And I’m getting pretty good at recognizing when I need to turn myself off.  Having my brain is pretty stressful most of the time: I overthink everything, I’m always planning and planning and worrying about worst-case scenarios, and I almost never truly relax.  A brain like that can’t keep going without a little rest, and whether that rest is sleep or just spending an evening doing nothing at all doesn’t seem to matter.

I’m off work all next week, and for awhile I thought I wanted to take a trip somewhere. Why waste my week off staying at home and doing nothing? I thought. But look at this list of places I’ve been so far this year:

Fredericksburg, TX
Houston, TX
Bryan, OH
Long Island, NY
Des Moines, IA

I’m planning a trip to New Orleans this month and a trip to Minnesota for a wedding in September and a trip to St. Louis for Christmas probably, and who knows where else I’ll go. When I thought about that, staying in Austin started to sound pretty good. I can read and sew and do stuff to my apartment, I can go swimming a LOT, I can take day trips to San Antonio and the Guadalupe.

Or if I want, I can do nothing at all.

*This show is not good. But I’m invested in the plot for the time being, so I watch it anyway.

**When I go to work in the mornings, I leave the bedroom A/C on and the living room A/C off, since the former has a thermostat and runs more efficiently.  I turn on the living-room unit when I get home, and then hang out in the bedroom until the living room cools down.  This makes for a lot of watching DVDs and such on my computer after work.

grace in small dogs

These days Maude seems to have forgotten how to go up and down the stairs.  I taught her (or coaxed her) way back when I got her five years ago, but now we’re back to square one. Every time I take her outside I have to talk her into going down the stairs, and sometimes even that doesn’t work. She stands on the top step and paces back and forth, staring down at me.

I’m not overly concerned about this, since her behavior is normal otherwise, but I am a little worried. Things have been tough for me lately, especially work-wise, and some days Maude is one of the only things I can think of that makes me happy.  What would life be like without her?

My friend Helen Jane has been doing a series of posts on her site called Grace in Small Things. Every day she lists a few of the small things she really loves. Maude’s a pretty small thing, but she’s not the only good thing, so I’m going to make a list of my own.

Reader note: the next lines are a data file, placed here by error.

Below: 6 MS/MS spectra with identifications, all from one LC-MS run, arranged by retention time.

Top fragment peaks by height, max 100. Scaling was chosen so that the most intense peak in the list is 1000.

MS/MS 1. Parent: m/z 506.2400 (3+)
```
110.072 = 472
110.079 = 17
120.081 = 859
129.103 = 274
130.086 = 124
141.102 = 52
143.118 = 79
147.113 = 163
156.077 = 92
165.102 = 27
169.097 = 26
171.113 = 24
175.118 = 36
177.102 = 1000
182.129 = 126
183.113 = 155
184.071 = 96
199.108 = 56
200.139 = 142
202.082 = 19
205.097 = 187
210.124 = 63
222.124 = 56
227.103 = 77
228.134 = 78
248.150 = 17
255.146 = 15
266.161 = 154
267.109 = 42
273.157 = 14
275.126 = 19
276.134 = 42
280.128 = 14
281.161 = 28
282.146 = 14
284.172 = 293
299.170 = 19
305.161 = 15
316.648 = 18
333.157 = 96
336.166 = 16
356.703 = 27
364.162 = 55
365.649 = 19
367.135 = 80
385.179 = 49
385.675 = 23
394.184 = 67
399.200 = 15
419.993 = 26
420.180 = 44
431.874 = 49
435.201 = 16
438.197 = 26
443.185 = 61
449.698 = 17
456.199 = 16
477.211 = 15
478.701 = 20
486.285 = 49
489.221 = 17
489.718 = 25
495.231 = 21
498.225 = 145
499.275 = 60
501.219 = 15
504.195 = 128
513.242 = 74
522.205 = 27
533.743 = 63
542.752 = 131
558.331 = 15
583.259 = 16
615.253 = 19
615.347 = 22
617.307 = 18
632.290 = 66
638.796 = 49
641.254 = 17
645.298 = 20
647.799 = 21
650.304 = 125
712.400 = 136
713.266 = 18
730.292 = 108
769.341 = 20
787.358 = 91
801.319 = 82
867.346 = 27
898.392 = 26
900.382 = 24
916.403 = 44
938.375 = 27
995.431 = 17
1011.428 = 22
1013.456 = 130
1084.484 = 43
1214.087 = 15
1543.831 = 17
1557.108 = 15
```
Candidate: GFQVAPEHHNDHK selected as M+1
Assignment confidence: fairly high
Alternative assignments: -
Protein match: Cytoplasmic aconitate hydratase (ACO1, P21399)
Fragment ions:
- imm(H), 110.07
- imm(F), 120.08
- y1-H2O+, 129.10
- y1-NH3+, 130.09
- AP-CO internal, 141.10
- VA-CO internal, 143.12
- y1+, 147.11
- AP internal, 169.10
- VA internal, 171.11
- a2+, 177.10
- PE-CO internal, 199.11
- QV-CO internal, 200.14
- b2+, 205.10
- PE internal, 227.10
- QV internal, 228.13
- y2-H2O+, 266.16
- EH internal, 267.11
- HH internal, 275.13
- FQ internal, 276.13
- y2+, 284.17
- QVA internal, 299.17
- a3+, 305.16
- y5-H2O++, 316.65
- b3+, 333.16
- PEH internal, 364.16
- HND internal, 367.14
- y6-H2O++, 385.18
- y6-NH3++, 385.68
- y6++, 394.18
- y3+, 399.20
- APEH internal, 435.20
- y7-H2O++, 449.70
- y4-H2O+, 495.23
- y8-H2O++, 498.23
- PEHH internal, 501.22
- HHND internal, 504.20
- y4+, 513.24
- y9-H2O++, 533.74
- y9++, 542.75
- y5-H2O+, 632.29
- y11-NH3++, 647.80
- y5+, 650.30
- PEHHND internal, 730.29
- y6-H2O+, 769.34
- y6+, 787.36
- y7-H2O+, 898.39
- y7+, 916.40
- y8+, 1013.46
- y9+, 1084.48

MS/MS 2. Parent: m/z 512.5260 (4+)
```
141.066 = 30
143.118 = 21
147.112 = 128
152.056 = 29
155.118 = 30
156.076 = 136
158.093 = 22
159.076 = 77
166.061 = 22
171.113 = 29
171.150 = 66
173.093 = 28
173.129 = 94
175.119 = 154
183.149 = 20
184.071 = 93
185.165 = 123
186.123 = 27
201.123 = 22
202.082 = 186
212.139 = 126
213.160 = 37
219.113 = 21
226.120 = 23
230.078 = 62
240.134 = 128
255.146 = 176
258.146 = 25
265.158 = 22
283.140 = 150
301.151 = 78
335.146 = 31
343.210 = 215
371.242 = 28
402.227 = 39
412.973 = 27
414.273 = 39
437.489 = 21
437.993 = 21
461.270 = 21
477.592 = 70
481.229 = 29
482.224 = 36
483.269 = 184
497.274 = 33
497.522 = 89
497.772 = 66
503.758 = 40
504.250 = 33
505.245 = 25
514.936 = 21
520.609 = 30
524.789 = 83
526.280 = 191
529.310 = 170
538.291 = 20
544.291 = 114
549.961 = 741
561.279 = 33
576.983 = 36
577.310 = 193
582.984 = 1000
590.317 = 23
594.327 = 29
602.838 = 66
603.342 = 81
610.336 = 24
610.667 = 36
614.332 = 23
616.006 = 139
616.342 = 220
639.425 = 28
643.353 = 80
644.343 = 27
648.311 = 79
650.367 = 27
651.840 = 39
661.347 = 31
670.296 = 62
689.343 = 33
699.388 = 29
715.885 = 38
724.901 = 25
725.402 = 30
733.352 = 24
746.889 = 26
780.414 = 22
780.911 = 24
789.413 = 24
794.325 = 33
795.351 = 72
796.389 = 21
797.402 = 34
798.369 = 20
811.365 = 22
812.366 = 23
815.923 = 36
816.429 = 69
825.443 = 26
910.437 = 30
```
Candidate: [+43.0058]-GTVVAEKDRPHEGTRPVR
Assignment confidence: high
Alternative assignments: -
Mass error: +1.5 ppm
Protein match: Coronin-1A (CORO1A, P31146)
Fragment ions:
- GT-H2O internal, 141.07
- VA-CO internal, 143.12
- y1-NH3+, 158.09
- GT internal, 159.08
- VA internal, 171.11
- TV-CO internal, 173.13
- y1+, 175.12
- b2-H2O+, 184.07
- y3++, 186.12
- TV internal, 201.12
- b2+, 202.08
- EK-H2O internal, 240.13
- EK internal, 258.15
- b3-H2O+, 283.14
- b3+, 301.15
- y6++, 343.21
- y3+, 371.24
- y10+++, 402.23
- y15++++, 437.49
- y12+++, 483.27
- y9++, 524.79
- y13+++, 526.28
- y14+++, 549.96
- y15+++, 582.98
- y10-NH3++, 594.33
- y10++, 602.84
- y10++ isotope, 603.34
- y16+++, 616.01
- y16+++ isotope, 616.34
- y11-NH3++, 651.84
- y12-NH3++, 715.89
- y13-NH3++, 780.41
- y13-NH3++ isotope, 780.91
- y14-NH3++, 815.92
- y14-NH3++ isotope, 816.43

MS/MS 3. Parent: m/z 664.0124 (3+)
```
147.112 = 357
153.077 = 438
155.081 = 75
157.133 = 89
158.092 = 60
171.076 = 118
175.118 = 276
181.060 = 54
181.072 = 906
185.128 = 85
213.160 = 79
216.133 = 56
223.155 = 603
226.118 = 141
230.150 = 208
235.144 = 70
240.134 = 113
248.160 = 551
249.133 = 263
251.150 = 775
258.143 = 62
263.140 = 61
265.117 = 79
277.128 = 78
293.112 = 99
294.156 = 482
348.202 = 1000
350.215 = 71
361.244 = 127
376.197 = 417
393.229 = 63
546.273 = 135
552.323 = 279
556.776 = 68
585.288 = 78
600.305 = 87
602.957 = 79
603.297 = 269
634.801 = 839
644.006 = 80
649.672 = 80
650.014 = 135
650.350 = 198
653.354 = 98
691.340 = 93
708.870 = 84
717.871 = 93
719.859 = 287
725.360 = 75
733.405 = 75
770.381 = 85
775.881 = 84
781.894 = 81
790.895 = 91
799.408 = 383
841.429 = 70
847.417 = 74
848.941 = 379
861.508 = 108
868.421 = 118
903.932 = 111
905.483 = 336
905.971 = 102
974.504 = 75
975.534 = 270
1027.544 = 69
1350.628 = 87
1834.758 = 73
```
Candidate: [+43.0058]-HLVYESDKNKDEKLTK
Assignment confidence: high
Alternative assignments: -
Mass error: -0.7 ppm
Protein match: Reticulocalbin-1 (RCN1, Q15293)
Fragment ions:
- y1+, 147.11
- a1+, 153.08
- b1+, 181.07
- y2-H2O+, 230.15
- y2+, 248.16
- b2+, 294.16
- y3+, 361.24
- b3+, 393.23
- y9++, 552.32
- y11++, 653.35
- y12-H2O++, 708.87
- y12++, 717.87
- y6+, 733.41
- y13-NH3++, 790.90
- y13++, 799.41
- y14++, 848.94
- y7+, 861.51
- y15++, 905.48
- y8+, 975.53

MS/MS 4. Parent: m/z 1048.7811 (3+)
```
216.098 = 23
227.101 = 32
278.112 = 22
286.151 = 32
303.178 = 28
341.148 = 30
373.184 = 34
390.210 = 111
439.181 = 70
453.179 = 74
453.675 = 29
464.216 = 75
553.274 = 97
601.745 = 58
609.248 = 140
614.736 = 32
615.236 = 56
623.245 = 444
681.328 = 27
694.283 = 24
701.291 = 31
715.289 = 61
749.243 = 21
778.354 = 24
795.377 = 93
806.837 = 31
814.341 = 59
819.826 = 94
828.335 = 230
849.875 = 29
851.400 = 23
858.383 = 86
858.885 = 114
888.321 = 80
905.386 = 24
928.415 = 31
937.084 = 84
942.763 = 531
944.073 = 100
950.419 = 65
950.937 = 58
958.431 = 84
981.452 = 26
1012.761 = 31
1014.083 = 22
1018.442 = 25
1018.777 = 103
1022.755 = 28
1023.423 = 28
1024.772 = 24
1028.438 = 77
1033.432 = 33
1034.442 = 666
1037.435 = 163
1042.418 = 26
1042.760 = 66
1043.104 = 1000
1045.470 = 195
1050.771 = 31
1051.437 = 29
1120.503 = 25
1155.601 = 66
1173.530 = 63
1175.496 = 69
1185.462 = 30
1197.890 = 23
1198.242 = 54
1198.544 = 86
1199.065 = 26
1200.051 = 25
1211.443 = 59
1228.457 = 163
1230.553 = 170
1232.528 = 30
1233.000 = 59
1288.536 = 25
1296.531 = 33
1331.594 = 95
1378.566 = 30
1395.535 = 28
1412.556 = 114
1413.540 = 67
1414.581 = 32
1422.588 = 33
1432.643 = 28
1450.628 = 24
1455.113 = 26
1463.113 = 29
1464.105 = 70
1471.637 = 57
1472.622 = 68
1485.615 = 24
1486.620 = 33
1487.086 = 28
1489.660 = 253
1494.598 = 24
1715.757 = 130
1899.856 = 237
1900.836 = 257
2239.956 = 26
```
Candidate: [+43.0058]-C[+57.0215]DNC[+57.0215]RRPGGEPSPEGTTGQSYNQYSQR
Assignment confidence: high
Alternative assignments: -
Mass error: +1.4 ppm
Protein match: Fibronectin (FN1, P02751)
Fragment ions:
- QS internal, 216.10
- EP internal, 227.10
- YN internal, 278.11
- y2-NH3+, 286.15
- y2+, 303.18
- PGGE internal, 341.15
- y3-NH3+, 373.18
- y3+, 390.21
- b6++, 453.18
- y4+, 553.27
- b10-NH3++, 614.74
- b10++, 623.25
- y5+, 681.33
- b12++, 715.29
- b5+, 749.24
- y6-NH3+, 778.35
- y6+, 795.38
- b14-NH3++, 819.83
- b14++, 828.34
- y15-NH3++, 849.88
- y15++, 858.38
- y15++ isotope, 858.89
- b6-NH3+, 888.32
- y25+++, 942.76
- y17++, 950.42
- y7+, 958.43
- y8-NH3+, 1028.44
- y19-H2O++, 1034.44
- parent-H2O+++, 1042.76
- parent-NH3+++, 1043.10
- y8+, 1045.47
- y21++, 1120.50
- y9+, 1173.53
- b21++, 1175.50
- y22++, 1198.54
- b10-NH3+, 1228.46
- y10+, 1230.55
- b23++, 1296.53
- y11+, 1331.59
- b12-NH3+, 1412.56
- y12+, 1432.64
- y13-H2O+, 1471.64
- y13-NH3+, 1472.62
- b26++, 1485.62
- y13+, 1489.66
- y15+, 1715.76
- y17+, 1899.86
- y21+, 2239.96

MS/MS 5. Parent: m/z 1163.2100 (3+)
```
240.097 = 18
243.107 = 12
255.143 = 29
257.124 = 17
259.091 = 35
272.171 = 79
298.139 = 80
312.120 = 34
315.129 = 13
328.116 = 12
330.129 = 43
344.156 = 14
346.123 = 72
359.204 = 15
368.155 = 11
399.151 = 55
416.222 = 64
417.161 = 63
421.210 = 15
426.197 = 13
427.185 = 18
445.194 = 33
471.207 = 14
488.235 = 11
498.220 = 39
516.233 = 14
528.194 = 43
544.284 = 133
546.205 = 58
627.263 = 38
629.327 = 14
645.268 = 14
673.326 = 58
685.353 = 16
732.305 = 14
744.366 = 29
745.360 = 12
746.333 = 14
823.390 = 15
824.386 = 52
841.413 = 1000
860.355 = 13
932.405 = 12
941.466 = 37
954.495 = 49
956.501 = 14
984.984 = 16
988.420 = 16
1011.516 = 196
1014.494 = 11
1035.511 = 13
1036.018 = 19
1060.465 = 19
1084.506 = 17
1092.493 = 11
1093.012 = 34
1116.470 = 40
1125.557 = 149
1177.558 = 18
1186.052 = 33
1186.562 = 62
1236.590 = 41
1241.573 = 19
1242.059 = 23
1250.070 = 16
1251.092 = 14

1. The way Maude’s upper lip catches on her left canine tooth, making her look sort of snarly in an adorable quiet Chihuahua way.

2. Hummus with snap peas for dipping.

3. The swimming pool at the apartment building next door. My landlord owns those apartments, too, and told the people in my building that we could use the pool.
3a. A new swimsuit that fits.
3b. Drinking Lone Star while swimming.

4. Sushi from Whole Foods–spicy tuna and a rainbow roll–eaten at home while watching old episodes of South Park. Lots of wasabi.

5. Old episodes of South Park, all available online for free. I know they’ve been there for awhile, but I’ve just started to take advantage of that, and boy do I love it.

6. Mending vintage clothes to make them look better and fit just right. Finding vintage sandals that are lovely and comfortable.

7. The view of the Pennybacker Bridge while sitting right in the lake.

8. Watching B. watch Breaking Bad for the first time. That show is wonderful, and I love that he likes it almost as much as I do. Yes, almost, but I don’t know if anyone likes that show as much as I do.

9. Sitting outside with friends after the sun goes down.

10. Walking into my apartment when I get home from work. Looking around my beautiful living room with a big sigh of relief. Getting a happy greeting from Maude before trying to coax her down the stairs.